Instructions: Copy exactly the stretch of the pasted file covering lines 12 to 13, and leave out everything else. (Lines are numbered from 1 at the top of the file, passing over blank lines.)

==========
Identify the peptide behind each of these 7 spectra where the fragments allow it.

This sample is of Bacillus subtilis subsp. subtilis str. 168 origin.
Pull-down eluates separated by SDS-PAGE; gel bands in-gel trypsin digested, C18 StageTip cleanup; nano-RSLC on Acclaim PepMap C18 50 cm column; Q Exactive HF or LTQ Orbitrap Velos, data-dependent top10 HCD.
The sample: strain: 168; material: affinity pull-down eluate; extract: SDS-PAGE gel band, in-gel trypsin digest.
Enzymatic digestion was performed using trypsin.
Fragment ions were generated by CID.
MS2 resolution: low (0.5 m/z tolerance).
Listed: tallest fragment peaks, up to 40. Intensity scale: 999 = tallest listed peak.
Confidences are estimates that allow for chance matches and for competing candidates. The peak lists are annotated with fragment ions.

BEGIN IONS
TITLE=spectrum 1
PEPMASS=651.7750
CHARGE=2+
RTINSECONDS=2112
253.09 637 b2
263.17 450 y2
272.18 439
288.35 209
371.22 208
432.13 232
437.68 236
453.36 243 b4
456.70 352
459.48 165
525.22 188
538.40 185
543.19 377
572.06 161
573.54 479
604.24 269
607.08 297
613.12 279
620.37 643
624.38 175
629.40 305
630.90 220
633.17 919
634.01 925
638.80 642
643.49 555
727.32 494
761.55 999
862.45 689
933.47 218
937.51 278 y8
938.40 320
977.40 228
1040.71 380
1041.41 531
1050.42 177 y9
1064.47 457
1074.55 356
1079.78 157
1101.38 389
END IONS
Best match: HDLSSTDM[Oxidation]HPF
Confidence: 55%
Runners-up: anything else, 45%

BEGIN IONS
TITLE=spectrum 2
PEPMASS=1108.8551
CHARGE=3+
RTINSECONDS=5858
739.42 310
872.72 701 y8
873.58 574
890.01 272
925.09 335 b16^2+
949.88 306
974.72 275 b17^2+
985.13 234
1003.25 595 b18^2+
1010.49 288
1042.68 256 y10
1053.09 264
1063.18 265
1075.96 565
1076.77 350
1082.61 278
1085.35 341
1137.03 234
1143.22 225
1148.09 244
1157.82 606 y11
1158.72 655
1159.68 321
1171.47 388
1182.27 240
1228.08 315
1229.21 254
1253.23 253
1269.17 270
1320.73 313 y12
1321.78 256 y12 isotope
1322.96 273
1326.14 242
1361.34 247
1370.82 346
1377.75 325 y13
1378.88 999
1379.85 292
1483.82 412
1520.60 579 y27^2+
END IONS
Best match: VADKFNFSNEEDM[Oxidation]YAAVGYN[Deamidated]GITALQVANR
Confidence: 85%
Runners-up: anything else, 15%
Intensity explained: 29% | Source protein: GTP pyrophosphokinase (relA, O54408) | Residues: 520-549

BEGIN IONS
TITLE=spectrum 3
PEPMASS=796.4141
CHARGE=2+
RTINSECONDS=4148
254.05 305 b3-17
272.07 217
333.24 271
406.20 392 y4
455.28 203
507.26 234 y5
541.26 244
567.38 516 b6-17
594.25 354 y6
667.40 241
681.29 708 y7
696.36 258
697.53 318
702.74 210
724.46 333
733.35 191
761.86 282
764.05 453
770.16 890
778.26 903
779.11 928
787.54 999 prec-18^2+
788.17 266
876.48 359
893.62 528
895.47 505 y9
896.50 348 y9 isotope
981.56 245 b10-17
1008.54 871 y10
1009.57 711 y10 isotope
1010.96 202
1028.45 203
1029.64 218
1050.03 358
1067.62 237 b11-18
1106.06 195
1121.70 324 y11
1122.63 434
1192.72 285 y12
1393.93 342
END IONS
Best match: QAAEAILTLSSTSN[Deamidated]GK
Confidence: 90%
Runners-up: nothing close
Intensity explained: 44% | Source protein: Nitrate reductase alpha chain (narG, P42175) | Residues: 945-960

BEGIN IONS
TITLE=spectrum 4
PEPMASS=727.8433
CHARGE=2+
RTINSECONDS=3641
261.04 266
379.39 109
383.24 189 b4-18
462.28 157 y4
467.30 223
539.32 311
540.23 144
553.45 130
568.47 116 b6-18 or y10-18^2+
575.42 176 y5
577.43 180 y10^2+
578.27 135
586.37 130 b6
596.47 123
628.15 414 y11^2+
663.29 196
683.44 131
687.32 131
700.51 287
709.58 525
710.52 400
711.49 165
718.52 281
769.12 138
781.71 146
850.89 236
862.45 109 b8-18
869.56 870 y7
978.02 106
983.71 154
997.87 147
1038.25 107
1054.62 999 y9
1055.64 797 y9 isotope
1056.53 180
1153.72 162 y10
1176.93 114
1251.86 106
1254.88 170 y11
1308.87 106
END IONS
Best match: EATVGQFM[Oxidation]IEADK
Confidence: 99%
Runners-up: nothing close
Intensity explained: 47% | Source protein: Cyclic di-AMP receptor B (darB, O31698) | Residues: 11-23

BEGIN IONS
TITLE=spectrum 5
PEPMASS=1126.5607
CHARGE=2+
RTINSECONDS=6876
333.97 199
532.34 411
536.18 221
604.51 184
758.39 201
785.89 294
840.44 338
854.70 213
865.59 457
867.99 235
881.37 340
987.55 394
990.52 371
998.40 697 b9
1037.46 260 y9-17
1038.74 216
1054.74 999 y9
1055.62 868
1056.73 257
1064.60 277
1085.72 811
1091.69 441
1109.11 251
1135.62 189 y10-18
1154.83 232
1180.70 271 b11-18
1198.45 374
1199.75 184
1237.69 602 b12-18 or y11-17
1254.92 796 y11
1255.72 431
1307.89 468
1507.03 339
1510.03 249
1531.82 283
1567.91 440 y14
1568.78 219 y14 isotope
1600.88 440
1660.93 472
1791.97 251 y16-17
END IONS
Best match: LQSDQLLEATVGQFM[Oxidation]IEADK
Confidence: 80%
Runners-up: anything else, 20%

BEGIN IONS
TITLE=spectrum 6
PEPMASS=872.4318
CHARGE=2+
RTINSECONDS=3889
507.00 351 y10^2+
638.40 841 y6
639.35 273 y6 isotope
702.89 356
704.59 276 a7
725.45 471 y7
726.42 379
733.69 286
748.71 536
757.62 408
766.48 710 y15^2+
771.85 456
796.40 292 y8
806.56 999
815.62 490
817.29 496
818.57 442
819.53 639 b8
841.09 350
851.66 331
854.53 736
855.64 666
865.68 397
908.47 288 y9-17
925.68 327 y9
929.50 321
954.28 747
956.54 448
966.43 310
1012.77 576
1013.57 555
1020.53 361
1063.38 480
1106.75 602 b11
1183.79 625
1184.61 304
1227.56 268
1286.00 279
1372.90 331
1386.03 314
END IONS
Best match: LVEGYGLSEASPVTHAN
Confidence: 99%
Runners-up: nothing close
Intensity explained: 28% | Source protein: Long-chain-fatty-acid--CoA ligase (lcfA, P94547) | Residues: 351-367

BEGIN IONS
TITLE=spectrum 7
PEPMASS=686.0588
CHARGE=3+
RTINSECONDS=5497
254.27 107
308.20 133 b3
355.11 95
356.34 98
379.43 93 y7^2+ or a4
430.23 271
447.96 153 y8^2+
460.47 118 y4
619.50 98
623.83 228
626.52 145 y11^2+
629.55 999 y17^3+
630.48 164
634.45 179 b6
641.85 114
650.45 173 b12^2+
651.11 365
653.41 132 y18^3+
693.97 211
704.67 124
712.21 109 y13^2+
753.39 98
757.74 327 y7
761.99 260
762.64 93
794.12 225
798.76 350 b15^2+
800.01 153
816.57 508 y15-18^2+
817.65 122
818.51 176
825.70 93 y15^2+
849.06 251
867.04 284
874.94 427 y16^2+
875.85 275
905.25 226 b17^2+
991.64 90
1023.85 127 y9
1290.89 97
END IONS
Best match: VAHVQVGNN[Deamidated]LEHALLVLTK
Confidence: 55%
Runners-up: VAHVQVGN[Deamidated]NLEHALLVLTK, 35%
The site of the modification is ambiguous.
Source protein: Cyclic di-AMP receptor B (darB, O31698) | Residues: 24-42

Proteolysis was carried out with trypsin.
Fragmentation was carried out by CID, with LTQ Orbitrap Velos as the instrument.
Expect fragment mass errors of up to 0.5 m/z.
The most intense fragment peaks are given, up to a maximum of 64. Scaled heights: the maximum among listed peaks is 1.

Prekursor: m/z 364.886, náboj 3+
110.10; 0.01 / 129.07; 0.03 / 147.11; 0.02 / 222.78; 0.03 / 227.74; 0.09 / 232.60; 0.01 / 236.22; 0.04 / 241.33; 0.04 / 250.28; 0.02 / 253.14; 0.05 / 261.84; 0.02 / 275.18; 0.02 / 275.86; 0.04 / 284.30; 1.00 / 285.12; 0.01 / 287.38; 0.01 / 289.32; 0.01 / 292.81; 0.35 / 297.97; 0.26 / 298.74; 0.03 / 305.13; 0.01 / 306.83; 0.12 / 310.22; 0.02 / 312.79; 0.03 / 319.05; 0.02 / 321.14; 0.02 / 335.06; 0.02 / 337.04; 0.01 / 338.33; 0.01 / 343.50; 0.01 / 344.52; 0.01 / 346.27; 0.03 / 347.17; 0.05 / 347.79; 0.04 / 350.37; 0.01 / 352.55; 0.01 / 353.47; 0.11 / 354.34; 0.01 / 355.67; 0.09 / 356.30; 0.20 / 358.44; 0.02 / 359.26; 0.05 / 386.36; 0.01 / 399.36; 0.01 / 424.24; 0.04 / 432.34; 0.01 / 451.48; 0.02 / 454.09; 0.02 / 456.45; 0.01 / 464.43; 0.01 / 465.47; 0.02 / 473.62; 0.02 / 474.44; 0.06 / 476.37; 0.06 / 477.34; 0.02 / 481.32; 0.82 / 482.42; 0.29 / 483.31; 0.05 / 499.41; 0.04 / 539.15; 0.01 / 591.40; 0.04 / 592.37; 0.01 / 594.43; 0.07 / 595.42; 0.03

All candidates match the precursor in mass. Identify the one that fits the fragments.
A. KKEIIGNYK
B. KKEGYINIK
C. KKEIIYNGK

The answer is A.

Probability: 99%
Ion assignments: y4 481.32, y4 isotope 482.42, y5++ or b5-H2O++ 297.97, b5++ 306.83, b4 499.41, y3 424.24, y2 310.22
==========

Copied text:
PEPMASS=651.7750
CHARGE=2+